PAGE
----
the midst of the sea ? so all the merchants and shipmasters of Babylon exclaim, weeping and wailing, What city is like unto this great city? If the king's are sore afraid on account of the overthrow of Tyre; so the kings of the earth, when they see the smoke of Babylon, stand afar off for fear of her torment, saying, Alas, Alas, that great city Babylon, that mighty city, for in one hour is thy judgment come! If Tyre is to become a terror, and never to be any more; so Babylon is to be violently thrown down, and to be found no more at all. Lastly, as Ezekiel, by connecting the fall of the antitypical Tyre with the restoration of the Jews, plainly shews us, that he cannot mean the literal Tyre; and yet leaves it uncertain whether we are to understand her commerce literally or mystically: so St. John, while he effectually precludes the possibility of our mistaking the antitypical Babylon for the literal Babylon, chooses this city rather than Tyre, as a type of the power which he is describing, in order to shen us, that no common trade is intended, but some mystic trade for which the power in question was notorious; Babylon never having been, like Tyre, a commercial city, in the literal sense of the words.
Thus we see, that a power, destined to perish at the close of the 1260 years, and consequently at the era of the restoration of the Jews, is represented by St. John under the image of a great trading city; and that a power, likewise destined to perish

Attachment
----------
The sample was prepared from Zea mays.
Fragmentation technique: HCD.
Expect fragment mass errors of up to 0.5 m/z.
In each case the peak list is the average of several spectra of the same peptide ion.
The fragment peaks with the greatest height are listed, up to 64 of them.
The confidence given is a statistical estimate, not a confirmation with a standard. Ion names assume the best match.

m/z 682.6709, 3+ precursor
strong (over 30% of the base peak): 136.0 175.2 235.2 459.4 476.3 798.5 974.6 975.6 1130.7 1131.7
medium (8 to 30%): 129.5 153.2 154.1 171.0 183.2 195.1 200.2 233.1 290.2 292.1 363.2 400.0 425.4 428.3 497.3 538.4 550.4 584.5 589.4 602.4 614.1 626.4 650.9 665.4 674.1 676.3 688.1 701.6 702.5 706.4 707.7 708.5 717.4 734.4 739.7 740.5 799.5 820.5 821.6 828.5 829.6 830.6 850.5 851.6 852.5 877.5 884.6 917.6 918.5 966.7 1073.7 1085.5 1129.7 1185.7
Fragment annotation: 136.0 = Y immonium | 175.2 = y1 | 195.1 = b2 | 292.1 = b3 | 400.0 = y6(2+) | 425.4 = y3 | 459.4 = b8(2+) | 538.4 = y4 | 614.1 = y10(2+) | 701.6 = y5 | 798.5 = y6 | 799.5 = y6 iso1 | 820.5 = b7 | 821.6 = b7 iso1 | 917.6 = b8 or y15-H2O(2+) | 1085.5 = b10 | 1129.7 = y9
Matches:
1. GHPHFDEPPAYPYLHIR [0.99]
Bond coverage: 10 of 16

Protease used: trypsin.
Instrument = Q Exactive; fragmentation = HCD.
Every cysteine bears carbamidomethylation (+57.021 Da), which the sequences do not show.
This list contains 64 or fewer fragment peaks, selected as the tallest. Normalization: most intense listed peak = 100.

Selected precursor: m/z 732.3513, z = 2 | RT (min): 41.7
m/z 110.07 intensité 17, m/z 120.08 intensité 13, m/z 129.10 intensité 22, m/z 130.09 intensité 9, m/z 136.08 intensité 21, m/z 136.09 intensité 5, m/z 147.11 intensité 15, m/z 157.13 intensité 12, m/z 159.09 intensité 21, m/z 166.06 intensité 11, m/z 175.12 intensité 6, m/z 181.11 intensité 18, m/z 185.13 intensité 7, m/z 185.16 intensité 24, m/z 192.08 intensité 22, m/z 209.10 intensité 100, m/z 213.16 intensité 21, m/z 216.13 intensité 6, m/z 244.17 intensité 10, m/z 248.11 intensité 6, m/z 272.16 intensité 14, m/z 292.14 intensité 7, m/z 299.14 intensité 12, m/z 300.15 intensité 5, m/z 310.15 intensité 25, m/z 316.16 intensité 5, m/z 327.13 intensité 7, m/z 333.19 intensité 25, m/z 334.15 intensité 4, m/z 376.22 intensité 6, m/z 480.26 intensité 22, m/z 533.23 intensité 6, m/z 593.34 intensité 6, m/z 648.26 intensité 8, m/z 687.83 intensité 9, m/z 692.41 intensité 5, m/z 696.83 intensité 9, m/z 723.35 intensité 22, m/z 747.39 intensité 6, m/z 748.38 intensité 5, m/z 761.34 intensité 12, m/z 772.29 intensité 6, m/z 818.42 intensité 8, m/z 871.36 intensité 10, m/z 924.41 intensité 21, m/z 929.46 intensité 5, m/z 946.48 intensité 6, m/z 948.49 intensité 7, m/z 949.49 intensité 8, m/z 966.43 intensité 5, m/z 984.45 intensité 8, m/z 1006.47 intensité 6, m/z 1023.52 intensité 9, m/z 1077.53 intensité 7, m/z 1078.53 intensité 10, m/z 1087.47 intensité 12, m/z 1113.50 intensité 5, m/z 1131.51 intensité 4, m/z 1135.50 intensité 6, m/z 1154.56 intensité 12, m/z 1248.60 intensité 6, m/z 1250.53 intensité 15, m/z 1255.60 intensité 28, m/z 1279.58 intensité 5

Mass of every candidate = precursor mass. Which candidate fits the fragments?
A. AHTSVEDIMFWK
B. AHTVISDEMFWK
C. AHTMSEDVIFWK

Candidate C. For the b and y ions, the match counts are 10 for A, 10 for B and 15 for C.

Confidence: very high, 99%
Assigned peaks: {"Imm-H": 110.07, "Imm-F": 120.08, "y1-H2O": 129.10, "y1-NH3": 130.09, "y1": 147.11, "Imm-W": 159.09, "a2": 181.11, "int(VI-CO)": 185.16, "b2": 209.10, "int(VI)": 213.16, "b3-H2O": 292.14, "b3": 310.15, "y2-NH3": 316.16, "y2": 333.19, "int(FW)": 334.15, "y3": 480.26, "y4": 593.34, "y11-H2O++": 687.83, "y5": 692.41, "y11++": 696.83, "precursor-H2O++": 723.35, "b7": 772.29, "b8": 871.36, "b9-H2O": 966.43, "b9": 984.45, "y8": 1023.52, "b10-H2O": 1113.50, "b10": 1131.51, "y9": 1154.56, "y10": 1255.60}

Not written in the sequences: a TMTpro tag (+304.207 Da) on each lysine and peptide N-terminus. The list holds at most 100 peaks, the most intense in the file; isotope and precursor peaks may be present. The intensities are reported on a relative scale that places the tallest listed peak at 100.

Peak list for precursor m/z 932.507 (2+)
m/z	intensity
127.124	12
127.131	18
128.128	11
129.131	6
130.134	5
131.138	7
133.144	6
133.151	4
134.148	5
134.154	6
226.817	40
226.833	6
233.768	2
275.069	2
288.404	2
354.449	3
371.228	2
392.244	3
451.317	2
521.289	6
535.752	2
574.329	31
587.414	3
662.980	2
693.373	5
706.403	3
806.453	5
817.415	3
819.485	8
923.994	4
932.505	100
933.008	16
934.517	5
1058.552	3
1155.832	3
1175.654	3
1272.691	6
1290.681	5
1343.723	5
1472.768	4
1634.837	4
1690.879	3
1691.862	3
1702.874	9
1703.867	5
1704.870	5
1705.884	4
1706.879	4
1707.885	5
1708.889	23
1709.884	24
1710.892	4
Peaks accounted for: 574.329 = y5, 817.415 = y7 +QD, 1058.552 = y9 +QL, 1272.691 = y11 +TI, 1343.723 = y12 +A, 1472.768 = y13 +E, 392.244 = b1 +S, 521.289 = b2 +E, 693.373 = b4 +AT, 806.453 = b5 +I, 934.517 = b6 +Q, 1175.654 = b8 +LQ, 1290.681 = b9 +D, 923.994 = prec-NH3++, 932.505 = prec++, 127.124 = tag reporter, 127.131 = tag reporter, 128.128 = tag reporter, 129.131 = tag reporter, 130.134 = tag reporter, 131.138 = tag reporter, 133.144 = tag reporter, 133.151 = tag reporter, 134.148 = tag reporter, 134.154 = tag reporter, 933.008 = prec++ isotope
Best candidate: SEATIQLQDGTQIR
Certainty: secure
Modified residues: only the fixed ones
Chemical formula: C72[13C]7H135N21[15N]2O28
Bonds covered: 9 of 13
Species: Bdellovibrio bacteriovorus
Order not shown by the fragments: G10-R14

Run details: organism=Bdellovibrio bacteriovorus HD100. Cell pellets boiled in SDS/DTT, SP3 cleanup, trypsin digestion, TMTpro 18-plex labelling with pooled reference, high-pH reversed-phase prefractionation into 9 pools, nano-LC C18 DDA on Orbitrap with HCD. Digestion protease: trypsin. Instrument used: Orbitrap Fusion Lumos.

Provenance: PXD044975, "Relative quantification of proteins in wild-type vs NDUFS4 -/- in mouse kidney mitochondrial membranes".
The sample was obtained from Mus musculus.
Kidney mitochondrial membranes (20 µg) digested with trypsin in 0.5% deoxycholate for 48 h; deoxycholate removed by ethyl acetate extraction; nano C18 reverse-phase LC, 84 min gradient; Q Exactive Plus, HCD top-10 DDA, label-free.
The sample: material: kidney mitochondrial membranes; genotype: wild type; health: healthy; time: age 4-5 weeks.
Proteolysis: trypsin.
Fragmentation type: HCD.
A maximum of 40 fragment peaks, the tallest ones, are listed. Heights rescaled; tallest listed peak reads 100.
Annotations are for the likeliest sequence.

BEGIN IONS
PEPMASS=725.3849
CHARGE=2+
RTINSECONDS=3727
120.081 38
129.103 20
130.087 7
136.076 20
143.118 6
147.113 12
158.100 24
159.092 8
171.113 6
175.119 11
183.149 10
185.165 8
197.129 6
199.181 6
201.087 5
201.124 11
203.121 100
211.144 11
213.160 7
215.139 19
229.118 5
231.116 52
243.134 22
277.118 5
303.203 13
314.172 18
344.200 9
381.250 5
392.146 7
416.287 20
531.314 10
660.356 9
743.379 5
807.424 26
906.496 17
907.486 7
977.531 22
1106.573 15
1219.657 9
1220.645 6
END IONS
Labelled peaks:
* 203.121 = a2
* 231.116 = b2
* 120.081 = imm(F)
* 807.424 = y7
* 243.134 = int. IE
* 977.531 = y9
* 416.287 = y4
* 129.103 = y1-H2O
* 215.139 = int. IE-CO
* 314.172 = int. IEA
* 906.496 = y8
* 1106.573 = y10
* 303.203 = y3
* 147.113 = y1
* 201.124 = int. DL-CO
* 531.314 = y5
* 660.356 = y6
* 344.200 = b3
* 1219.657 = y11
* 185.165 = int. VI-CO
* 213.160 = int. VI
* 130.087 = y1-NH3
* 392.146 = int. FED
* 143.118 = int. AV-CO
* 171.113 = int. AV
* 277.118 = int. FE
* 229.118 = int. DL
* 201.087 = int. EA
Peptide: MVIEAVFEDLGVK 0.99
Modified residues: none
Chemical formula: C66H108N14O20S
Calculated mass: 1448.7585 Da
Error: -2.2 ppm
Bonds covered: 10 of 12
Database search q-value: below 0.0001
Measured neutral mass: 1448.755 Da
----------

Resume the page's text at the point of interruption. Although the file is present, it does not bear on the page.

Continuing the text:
at the era of the restoration of the Jews, is represented by Ezekiel under the very same image of å great trading city : whence, I think, it must necessarily follow that the same power is intended by both those prophets. But that Babylon is the spiritual empire of the Papacy *, and that her traffic relates to the sale of relics and indulgences, to the gainful absurdities of purgatory, and to the pompously ridiculous worship of the Romish church, cannot reasonably be doubted : Tyre therefore, and her traffic, must mean the same monstrous superstition, and the same nefarious trade. As if indeed to give us a clear insight into the nature of this trade, both Tyre and Babylon are equally said to deal in the souls of men. · Ezekiel however does not only give us a most ample description of the antitypical Tyre, but likewise à no less ample and particular one of her prince; consequently, if I be right in supposing Tyre to mean the spiritual empire of the Papacy, the prince of Tyre must necessarily mean the Pope.
Do we find then, that the character of the Bishop i of Rome accords with the character of this prince?
The heart of the prince is so lifted up, that he
* The apocalyptic Babylon, or the great city, is the whole papal Roman empire, temporal and spiritual. Hence it is exhibited to us under the compound symbol of a harlot riding upon a sevenheaded and ten-horned beast : the harlot representing the spiritual Babylon, which is the same as the spiritual Tyre hero described by Ezekiel; and the beast, the temporal Babylon.